Treatment with 3 mM PAM reduced the total cell counts (Fig. 4C) with significant difference in the number of neutrophils in BALF when compared to vehicle, indicating a reduction of inflammation (Fig. 4D). No differences were observed in the number of macrophages (Fig. 4E). Cellular recruitment in mice treated with 1 mM PAM followed the same trend, but differences with vehicle did not reach statistical significance. Next, to validate these results, MPO levels and neutrophils elastase in BALF and lung supernatant were measured. Neutrophils elastase levels in BALF supernatant were significantly reduced in mice treated with 3 mM PAM compared to vehicle (Fig. 4F). No difference in neutrophil elastase were observed in the supernatant of lung homogenate after PAM treatment (Additional file 1: Figure S11C). MPO levels were similar in PAM treated mice compared to vehicle (Additional file 1: Figure S11A and B). Our results indicate that repeated doses of PAM treatment by aerosol were effective in reducing chronic airway murine inflammation induced by P. aeruginosa in a dose dependent manner without affecting bacterial burden.
Increasing evidences suggest that inhibition of the alarmin HMGB1 in P. aeruginosa infection could offer a potential therapeutic strategy to reduce bacterial infection and lung inflammation. Previous research showed that delivery of monoclonal antibodies (mAB) against HMGB1 conferred significant protection against P. aeruginosa infection, neutrophil recruitment and lung injury in mouse models of CF (Entezari et al. 2012). In addition, delivery of recombinant BoxA, an HMGB1 antagonist, is effective in reducing Toll like receptor 4 (TLR4), Receptor for advanced glycation (RAGE), and inflammatory cytokines levels in the cornea of P. aeruginosa-infected mice (Ekanayaka et al. 2018).
Importantly, recent work in our groups has also shown that HMGB1 is druggable and that its ability to recruit immune cells upon injury can be modulated by small molecules (De Leo et al. 2019, 2020), a strategy that appears more convenient than inhibition through mAb or biologics. In particular, salicylates appear to be well suited in impairing the HMGB1·CXCL12 heterocomplex, through direct targeting of both HMGB1 and CXCL12; they effectively inhibit chemotaxis via the HMGB1/CXCL12/CXCR4 axis (De Leo et al. 2019, 2020). During a structure–activity relationship study aiming at identifying salicylate derivatives with improved HMGB1 inhibition activity, we were intrigued by the physical–chemical properties of PAM (Nazir et al. 2019). This molecule (also known as Embonic Acid) does not cross lipid membranes and cannot traverse mucosal barriers, and is thus well-suited for aerosol local delivery. Importantly, PAM is already used in drug formulations (Chue and Chue 2012; Song et al. 2016) and might therefore benefit from a fast track for approval by regulatory agencies.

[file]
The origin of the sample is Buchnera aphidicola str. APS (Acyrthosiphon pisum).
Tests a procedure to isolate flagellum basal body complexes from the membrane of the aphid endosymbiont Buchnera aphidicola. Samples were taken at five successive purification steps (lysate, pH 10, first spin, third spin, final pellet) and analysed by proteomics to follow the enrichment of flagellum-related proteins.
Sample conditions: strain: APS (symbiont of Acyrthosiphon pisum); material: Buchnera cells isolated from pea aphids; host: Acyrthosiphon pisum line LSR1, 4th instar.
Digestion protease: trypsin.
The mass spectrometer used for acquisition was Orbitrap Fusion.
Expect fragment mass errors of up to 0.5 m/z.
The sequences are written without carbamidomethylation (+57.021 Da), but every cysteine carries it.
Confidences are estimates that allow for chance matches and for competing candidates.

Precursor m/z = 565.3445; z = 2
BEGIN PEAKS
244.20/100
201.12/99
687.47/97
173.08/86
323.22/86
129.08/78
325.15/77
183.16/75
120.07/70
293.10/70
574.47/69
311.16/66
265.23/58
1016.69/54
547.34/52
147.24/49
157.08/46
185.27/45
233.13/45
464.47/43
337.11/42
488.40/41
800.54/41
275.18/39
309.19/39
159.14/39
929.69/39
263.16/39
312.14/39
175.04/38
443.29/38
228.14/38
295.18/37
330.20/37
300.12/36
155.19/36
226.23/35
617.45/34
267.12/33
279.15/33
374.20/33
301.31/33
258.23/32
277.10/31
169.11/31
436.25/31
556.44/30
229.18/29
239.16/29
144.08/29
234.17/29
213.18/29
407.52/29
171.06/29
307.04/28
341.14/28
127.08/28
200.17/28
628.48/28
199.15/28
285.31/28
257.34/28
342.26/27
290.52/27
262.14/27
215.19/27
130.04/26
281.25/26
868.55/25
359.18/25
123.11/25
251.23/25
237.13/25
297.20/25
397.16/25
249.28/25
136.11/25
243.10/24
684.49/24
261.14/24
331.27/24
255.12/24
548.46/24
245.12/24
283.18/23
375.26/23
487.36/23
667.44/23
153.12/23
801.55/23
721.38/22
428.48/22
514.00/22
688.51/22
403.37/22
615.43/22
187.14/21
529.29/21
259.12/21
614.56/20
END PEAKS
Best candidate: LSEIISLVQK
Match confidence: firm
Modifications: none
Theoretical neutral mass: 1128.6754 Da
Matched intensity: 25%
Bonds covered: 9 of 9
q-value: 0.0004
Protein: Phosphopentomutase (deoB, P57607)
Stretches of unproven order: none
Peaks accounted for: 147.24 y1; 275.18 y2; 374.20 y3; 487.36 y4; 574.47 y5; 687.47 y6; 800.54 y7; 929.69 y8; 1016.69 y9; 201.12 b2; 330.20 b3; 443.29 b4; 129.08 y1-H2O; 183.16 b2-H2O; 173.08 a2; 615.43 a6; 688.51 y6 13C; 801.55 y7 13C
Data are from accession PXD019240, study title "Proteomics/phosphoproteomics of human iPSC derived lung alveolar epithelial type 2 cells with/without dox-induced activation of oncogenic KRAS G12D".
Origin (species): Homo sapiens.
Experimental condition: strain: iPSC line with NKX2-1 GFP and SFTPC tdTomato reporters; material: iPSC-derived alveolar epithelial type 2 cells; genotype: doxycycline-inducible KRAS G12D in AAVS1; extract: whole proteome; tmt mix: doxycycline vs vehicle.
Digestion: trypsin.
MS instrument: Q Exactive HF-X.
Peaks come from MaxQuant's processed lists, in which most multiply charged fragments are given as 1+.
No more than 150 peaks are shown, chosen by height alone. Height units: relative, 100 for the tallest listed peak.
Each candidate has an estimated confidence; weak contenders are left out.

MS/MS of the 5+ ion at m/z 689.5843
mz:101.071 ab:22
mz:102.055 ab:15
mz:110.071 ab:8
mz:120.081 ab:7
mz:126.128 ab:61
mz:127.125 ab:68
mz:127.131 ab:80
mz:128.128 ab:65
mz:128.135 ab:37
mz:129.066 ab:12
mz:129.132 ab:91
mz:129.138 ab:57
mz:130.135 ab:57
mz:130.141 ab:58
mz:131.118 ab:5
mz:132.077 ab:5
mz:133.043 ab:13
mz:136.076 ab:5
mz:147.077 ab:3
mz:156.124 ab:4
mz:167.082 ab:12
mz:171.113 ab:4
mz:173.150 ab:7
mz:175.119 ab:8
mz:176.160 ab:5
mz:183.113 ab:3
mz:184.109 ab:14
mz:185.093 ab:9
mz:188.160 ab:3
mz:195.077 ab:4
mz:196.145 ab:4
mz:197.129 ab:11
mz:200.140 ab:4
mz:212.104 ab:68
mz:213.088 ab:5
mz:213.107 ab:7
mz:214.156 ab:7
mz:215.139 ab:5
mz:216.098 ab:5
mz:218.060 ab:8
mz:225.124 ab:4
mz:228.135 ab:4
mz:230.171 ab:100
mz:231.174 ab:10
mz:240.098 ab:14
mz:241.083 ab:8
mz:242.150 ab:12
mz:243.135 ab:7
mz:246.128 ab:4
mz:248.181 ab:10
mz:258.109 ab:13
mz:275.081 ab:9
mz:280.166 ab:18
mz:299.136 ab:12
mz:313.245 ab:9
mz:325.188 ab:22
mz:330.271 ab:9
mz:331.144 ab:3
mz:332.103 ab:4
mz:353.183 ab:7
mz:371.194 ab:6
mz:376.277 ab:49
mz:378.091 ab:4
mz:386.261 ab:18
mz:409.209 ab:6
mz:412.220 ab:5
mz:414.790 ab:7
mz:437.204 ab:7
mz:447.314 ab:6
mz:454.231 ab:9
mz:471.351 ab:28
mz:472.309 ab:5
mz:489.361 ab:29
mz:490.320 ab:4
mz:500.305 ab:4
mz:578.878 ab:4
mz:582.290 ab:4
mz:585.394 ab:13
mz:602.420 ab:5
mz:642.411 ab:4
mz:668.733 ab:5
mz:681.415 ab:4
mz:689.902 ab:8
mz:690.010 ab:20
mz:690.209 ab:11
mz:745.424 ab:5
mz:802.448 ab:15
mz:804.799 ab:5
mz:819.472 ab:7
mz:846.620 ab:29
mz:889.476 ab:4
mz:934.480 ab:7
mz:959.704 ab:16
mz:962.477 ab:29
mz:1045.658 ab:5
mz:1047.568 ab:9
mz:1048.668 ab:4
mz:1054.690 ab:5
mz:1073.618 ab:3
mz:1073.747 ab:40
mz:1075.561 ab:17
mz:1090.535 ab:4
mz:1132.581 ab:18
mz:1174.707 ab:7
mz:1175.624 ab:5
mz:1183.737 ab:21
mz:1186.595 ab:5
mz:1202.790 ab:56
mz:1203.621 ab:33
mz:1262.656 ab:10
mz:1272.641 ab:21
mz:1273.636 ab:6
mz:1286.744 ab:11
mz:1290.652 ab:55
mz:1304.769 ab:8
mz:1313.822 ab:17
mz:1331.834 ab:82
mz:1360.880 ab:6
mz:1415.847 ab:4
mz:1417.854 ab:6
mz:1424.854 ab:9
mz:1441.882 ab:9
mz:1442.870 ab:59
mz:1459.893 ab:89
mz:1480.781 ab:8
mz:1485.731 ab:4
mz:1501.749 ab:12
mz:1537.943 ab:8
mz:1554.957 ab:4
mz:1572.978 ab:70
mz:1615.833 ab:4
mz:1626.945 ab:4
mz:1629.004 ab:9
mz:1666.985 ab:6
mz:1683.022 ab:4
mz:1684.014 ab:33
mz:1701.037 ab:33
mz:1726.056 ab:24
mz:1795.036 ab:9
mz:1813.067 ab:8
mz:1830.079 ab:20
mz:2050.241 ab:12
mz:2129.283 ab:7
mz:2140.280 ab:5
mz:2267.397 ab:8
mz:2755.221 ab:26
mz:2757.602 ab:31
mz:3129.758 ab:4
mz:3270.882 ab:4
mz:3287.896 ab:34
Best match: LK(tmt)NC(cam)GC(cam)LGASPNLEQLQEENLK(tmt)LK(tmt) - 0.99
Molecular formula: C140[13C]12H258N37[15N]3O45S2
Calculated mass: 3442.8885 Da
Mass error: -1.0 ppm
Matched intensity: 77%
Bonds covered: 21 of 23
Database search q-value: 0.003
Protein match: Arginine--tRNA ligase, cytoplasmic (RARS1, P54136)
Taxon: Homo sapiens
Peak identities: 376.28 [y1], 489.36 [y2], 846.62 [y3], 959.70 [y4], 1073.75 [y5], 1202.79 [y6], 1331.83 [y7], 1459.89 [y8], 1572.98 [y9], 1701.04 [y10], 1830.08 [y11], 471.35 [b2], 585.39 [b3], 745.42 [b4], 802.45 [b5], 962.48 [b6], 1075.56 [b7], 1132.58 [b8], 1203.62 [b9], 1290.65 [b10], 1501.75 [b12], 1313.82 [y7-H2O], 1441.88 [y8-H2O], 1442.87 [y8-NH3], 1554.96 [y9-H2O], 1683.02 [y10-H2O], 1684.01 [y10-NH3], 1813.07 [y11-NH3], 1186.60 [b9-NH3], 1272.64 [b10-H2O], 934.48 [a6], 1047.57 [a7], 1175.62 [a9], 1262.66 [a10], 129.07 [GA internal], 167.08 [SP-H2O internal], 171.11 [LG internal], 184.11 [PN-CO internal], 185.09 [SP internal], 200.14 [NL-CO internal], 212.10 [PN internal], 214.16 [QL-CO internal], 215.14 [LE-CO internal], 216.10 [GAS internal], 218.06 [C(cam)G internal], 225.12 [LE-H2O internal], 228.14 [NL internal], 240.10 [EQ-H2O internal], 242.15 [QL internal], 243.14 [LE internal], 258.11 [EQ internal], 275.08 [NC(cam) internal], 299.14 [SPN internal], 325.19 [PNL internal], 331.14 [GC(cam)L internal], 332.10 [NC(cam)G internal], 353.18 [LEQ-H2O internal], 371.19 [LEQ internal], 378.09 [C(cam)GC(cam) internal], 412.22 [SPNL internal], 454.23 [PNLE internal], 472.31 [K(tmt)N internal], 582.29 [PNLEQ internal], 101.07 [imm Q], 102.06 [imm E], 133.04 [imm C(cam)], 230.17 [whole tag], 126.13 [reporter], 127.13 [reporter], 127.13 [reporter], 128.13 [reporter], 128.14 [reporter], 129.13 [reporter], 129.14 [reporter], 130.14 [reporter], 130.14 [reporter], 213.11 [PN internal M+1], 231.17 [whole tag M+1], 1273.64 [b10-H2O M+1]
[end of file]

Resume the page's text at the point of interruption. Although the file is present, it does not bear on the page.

Here we have shown that PAM, similarly to other salicylates, is a direct ligand of both HMGB1 and CXCL12. The pattern of interaction of PAM with the single HMG Boxes and with CXCL12 is highly reminiscent of the one observed for Diflunisal (De Leo et al. 2019) and MCA (De Leo et al. 2020). PAM appears appropriate to interact with both HMG boxes, as it fulfills three out of the four pharmacophoric requirements previously defined for HMGB1 ligands, consisting of two hydrophobic and two H-bonding acceptor features (De Leo et al. 2020). In particular, data driven docking models indicate that major interactions between the ligand and the target consist of a salt bridge between one carboxylate of PAM and the guanidinium groups of the conserved R23 and R109, and hydrophobic interactions between the naphthalene ring and the hydrophobic patch at the interface of the two helices forming the short arm of the L-shaped HMG boxes.
Moreover, PAM interacts with CXCL12 accommodating in the CXCR4 sulfoY21 binding site (Veldkamp et al. 2008), with its two salicylate moieties establishing polar interactions with R47, N44, and N45 side chains and with the backbone amide of Q48.
Importantly, in strong analogy to the other known HMGB1 ligands (including glycyrrhizin, Diflunisal and MCA), PAM inhibits HMGB1·CXCL12 heterocomplex formation and the heterocomplex-mediated chemotaxis (IC50 = 30 nM).
Indeed, the interaction of PAM with the HMGB1·CXCL12 heterocomplex does not exclude additional effects of PAM, as it often the case for salicylates (De Leo et al. 2019, 2020); in particular, PAM might affect the level or activity of other HMGB1 receptors, such as RAGE or TLR4. However, we deemed the activity of PAM on HMGB1-dependent chemotaxis of sufficient interest to warrant the exploration of its therapeutic potential in lung infections. We then used PAM both in the acute infection model established by direct intratracheal administration of the planktonic reference strain PAO1 and the chronic infection model established by the clinical MDR-RP73 strain embedded in agar beads (Bragonzi 2010; Cigana et al. 2020; Facchini et al. 2014; Kukavica-Ibrulj et al. 2014). Direct instillation by aerosol was preferred for local delivery of PAM as therapeutic agent into murine lung. Toxicity study showed no adverse effect for PAM up to 3 mM. In the acute infection model, PAM substantially reduced the inflammatory profile in the airways, particularly the neutrophil load, induced by P. aeruginosa. This is also strengthened by decreased MPO levels in different pulmonary districts including BALF and lung. This may reflect the contribution of immunomodulatory effects inhibiting HMGB1·CXCL12 dependent chemotaxis as suggested by in vitro data.